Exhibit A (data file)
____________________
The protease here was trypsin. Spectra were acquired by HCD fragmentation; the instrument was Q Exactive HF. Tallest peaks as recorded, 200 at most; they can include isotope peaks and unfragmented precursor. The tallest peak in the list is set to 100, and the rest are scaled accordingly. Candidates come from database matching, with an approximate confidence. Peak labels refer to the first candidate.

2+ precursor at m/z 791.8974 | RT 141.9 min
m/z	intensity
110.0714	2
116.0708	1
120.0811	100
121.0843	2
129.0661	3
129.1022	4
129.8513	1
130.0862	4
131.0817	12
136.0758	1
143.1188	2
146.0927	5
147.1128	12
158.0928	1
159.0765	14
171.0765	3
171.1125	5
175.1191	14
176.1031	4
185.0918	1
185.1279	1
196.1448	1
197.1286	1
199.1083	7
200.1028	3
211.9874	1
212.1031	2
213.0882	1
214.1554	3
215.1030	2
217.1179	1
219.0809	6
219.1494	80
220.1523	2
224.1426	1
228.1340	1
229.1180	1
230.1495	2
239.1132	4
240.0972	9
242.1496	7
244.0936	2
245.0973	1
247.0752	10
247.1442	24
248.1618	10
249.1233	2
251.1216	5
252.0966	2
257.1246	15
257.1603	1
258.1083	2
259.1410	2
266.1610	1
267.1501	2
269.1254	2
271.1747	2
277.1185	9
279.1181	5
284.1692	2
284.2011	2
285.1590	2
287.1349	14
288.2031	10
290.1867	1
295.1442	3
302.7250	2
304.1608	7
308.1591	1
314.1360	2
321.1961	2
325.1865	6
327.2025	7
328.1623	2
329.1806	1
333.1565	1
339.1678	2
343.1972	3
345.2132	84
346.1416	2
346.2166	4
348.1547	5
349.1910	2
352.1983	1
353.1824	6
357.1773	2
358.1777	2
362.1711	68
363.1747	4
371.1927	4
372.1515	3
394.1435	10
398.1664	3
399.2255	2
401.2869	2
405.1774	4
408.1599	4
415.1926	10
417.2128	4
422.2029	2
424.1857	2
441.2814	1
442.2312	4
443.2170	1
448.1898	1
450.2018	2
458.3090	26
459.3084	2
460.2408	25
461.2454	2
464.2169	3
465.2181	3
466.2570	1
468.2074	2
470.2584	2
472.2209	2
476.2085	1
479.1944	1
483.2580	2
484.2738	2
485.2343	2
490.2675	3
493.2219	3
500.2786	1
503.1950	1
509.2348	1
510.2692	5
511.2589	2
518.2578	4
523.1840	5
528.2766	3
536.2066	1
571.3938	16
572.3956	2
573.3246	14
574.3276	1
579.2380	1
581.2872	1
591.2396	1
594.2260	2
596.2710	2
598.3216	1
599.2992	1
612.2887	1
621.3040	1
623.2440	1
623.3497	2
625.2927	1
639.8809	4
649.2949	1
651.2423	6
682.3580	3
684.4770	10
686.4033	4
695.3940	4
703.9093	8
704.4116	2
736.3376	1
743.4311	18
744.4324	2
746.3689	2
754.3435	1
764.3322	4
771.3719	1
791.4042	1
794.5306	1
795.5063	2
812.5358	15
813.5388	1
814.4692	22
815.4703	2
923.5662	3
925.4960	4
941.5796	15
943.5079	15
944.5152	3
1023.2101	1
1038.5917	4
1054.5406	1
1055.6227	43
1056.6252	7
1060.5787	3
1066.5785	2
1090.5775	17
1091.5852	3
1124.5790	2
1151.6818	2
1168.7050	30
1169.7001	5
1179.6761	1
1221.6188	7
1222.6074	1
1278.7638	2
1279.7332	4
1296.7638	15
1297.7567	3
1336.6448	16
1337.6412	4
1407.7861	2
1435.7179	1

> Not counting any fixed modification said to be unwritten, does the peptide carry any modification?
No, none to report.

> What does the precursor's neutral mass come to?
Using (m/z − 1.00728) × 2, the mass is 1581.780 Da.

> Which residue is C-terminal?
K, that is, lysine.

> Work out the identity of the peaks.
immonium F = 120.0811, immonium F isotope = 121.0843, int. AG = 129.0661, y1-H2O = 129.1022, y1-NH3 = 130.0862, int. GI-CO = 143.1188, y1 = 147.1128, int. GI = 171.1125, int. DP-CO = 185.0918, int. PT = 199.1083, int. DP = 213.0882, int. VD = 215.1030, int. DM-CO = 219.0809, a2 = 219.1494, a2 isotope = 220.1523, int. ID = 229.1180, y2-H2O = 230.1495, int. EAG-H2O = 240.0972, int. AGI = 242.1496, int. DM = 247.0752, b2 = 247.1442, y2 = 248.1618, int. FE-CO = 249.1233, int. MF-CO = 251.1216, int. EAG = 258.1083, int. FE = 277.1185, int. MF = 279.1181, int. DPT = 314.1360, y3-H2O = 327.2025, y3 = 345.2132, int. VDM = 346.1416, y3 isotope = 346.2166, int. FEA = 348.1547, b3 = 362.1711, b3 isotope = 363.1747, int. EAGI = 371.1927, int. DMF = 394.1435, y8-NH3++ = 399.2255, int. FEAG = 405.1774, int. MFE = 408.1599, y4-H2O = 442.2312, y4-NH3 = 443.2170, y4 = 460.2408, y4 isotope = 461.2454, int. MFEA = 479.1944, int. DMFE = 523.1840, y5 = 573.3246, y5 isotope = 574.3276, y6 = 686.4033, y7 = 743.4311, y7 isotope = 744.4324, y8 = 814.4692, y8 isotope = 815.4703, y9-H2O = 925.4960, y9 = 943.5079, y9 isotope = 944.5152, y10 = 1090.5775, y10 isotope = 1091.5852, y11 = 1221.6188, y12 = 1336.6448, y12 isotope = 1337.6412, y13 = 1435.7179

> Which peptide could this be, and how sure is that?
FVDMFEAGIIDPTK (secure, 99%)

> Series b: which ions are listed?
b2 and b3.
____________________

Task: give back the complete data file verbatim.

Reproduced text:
The protease here was trypsin. Spectra were acquired by HCD fragmentation; the instrument was Q Exactive HF. Tallest peaks as recorded, 200 at most; they can include isotope peaks and unfragmented precursor. The tallest peak in the list is set to 100, and the rest are scaled accordingly. Candidates come from database matching, with an approximate confidence. Peak labels refer to the first candidate.

2+ precursor at m/z 791.8974 | RT 141.9 min
m/z	intensity
110.0714	2
116.0708	1
120.0811	100
121.0843	2
129.0661	3
129.1022	4
129.8513	1
130.0862	4
131.0817	12
136.0758	1
143.1188	2
146.0927	5
147.1128	12
158.0928	1
159.0765	14
171.0765	3
171.1125	5
175.1191	14
176.1031	4
185.0918	1
185.1279	1
196.1448	1
197.1286	1
199.1083	7
200.1028	3
211.9874	1
212.1031	2
213.0882	1
214.1554	3
215.1030	2
217.1179	1
219.0809	6
219.1494	80
220.1523	2
224.1426	1
228.1340	1
229.1180	1
230.1495	2
239.1132	4
240.0972	9
242.1496	7
244.0936	2
245.0973	1
247.0752	10
247.1442	24
248.1618	10
249.1233	2
251.1216	5
252.0966	2
257.1246	15
257.1603	1
258.1083	2
259.1410	2
266.1610	1
267.1501	2
269.1254	2
271.1747	2
277.1185	9
279.1181	5
284.1692	2
284.2011	2
285.1590	2
287.1349	14
288.2031	10
290.1867	1
295.1442	3
302.7250	2
304.1608	7
308.1591	1
314.1360	2
321.1961	2
325.1865	6
327.2025	7
328.1623	2
329.1806	1
333.1565	1
339.1678	2
343.1972	3
345.2132	84
346.1416	2
346.2166	4
348.1547	5
349.1910	2
352.1983	1
353.1824	6
357.1773	2
358.1777	2
362.1711	68
363.1747	4
371.1927	4
372.1515	3
394.1435	10
398.1664	3
399.2255	2
401.2869	2
405.1774	4
408.1599	4
415.1926	10
417.2128	4
422.2029	2
424.1857	2
441.2814	1
442.2312	4
443.2170	1
448.1898	1
450.2018	2
458.3090	26
459.3084	2
460.2408	25
461.2454	2
464.2169	3
465.2181	3
466.2570	1
468.2074	2
470.2584	2
472.2209	2
476.2085	1
479.1944	1
483.2580	2
484.2738	2
485.2343	2
490.2675	3
493.2219	3
500.2786	1
503.1950	1
509.2348	1
510.2692	5
511.2589	2
518.2578	4
523.1840	5
528.2766	3
536.2066	1
571.3938	16
572.3956	2
573.3246	14
574.3276	1
579.2380	1
581.2872	1
591.2396	1
594.2260	2
596.2710	2
598.3216	1
599.2992	1
612.2887	1
621.3040	1
623.2440	1
623.3497	2
625.2927	1
639.8809	4
649.2949	1
651.2423	6
682.3580	3
684.4770	10
686.4033	4
695.3940	4
703.9093	8
704.4116	2
736.3376	1
743.4311	18
744.4324	2
746.3689	2
754.3435	1
764.3322	4
771.3719	1
791.4042	1
794.5306	1
795.5063	2
812.5358	15
813.5388	1
814.4692	22
815.4703	2
923.5662	3
925.4960	4
941.5796	15
943.5079	15
944.5152	3
1023.2101	1
1038.5917	4
1054.5406	1
1055.6227	43
1056.6252	7
1060.5787	3
1066.5785	2
1090.5775	17
1091.5852	3
1124.5790	2
1151.6818	2
1168.7050	30
1169.7001	5
1179.6761	1
1221.6188	7
1222.6074	1
1278.7638	2
1279.7332	4
1296.7638	15
1297.7567	3
1336.6448	16
1337.6412	4
1407.7861	2
1435.7179	1

> Not counting any fixed modification said to be unwritten, does the peptide carry any modification?
No, none to report.

> What does the precursor's neutral mass come to?
Using (m/z − 1.00728) × 2, the mass is 1581.780 Da.

> Which residue is C-terminal?
K, that is, lysine.

> Work out the identity of the peaks.
immonium F = 120.0811, immonium F isotope = 121.0843, int. AG = 129.0661, y1-H2O = 129.1022, y1-NH3 = 130.0862, int. GI-CO = 143.1188, y1 = 147.1128, int. GI = 171.1125, int. DP-CO = 185.0918, int. PT = 199.1083, int. DP = 213.0882, int. VD = 215.1030, int. DM-CO = 219.0809, a2 = 219.1494, a2 isotope = 220.1523, int. ID = 229.1180, y2-H2O = 230.1495, int. EAG-H2O = 240.0972, int. AGI = 242.1496, int. DM = 247.0752, b2 = 247.1442, y2 = 248.1618, int. FE-CO = 249.1233, int. MF-CO = 251.1216, int. EAG = 258.1083, int. FE = 277.1185, int. MF = 279.1181, int. DPT = 314.1360, y3-H2O = 327.2025, y3 = 345.2132, int. VDM = 346.1416, y3 isotope = 346.2166, int. FEA = 348.1547, b3 = 362.1711, b3 isotope = 363.1747, int. EAGI = 371.1927, int. DMF = 394.1435, y8-NH3++ = 399.2255, int. FEAG = 405.1774, int. MFE = 408.1599, y4-H2O = 442.2312, y4-NH3 = 443.2170, y4 = 460.2408, y4 isotope = 461.2454, int. MFEA = 479.1944, int. DMFE = 523.1840, y5 = 573.3246, y5 isotope = 574.3276, y6 = 686.4033, y7 = 743.4311, y7 isotope = 744.4324, y8 = 814.4692, y8 isotope = 815.4703, y9-H2O = 925.4960, y9 = 943.5079, y9 isotope = 944.5152, y10 = 1090.5775, y10 isotope = 1091.5852, y11 = 1221.6188, y12 = 1336.6448, y12 isotope = 1337.6412, y13 = 1435.7179

> Which peptide could this be, and how sure is that?
FVDMFEAGIIDPTK (secure, 99%)

> Series b: which ions are listed?
b2 and b3.